Calculating child support in a Utah divorce case

Utah calculates child support based off of both parents’ income, as well as a variety of other factors that help to minimize financial distress during a divorce.

Parents in Utah and across the country have a joint responsibility to emotionally and financially support their children, regardless of whether they are married, separated or divorced. Going through a divorce can be financially straining on everyone involved, especially children. Child support can help to minimize the financial gap and change in lifestyle that children may be exposed to in a time of divorce and separation.

Income shares model of child support

According to the National Conference of State Legislatures, Utah uses an income shares model of calculating child support. This model stems from the belief that children should be able to enjoy the same quality of life that they would have been exposed to if their parents had stayed together. Both parents have an obligation to share the financial duties that comes with raising children. Rather than base the child support payment on the non-custodial parent's income alone, both parents' income are considered when determining a child support amount.

Child support amount: More than just income

Although child support is based off parents' income, there are several factors that Utah courts consider before determining the final amount, as reported by the Utah Child Support Act. These include:

  • Any work-related child care costs, such as day care, is split by both parents.
  • The ability of each party to hold a job and his or her potential income.
  • Each parent's age, as well as the ages of the children involved.
  • Whether either parent is supporting any other children.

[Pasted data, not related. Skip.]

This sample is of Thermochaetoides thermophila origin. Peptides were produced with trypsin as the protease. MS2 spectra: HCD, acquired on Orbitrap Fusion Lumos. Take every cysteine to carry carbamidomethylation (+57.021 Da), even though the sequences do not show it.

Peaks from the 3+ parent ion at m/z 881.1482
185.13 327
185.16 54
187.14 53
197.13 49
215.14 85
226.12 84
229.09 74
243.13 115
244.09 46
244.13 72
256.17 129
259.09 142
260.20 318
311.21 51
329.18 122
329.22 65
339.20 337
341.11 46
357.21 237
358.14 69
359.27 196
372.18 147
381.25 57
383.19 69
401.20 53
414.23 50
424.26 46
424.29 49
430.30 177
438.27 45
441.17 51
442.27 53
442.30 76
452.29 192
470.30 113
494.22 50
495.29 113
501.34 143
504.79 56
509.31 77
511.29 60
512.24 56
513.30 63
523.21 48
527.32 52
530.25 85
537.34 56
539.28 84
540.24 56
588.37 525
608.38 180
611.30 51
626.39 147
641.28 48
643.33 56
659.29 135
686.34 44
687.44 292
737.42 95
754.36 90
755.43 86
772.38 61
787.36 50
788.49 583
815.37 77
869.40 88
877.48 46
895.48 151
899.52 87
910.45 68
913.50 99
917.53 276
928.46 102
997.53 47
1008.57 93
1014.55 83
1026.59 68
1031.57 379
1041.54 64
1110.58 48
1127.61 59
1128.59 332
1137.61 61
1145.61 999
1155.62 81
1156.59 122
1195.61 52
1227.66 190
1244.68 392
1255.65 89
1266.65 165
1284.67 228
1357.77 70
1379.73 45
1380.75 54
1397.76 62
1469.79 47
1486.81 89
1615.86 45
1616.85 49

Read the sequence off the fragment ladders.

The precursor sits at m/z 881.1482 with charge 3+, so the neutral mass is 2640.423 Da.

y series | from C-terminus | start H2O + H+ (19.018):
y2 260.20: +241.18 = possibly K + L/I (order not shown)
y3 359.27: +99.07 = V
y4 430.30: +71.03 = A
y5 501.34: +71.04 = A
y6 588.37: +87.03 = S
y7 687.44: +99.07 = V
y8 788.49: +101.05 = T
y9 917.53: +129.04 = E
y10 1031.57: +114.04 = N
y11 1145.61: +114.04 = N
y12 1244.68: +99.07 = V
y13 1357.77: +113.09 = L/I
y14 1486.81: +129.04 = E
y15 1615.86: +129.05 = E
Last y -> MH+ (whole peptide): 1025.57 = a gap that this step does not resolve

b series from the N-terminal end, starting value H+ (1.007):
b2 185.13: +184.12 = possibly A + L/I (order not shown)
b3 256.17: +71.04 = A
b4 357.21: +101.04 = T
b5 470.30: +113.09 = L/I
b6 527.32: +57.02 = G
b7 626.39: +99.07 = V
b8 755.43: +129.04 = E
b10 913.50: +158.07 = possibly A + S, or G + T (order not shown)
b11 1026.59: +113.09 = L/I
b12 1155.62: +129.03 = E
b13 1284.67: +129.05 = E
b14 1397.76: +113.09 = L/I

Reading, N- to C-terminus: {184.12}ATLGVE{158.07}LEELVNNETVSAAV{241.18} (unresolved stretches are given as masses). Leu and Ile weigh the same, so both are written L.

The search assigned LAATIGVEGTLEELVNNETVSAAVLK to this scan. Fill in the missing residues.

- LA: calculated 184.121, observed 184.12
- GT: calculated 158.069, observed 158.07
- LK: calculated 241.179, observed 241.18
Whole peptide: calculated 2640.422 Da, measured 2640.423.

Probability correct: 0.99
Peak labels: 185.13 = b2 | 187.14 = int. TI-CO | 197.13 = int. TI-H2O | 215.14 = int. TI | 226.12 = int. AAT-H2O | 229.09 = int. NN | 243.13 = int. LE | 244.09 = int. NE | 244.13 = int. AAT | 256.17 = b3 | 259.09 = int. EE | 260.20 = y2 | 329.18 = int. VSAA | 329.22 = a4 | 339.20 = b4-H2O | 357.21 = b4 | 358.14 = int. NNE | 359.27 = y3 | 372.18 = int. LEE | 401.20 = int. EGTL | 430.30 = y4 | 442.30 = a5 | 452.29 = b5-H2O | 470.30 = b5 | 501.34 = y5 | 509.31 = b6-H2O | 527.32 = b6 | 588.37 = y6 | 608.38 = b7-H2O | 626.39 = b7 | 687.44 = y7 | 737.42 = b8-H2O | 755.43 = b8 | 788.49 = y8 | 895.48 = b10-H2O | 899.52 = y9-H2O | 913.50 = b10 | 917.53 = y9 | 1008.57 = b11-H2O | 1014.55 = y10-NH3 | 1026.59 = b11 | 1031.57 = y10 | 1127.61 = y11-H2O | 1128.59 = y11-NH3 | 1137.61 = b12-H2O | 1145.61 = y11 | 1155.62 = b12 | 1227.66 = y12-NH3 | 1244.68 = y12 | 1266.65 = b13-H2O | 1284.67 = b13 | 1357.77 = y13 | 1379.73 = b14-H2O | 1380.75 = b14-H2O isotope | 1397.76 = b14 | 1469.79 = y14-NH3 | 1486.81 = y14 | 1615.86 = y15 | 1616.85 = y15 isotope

• The standard of living that was achieved during the relationship.
  • How much time the child spends with each parent. Different parenting schedules may constitute different amounts of support.

The judge presiding over the case will often use his or her discretion when considering these factors in each unique case.

Modification

Once a child support amount is ordered by the court it is not set in stone, according to the Office of Child Support Enforcement. Different life circumstances occur and modification of a child support order may be required. In order to qualify for modification, however, the change in child support amount must be at least 10 percent of the current amount. If the order is not at least three years old, the party applying for modification must prove that a significant life change has occurred. This change must result in a change of at least 15 percent of the total amount.

Standing up for your child's rights

Whether you are going through a divorce and need to establish child support or you wish to modify your previously ordered child support amount, an established attorney may be helpful. A family divorce lawyer in Ogden or Park City may be able to answer your questions and help you explore your options when it comes to getting your children the child support money they need and deserve.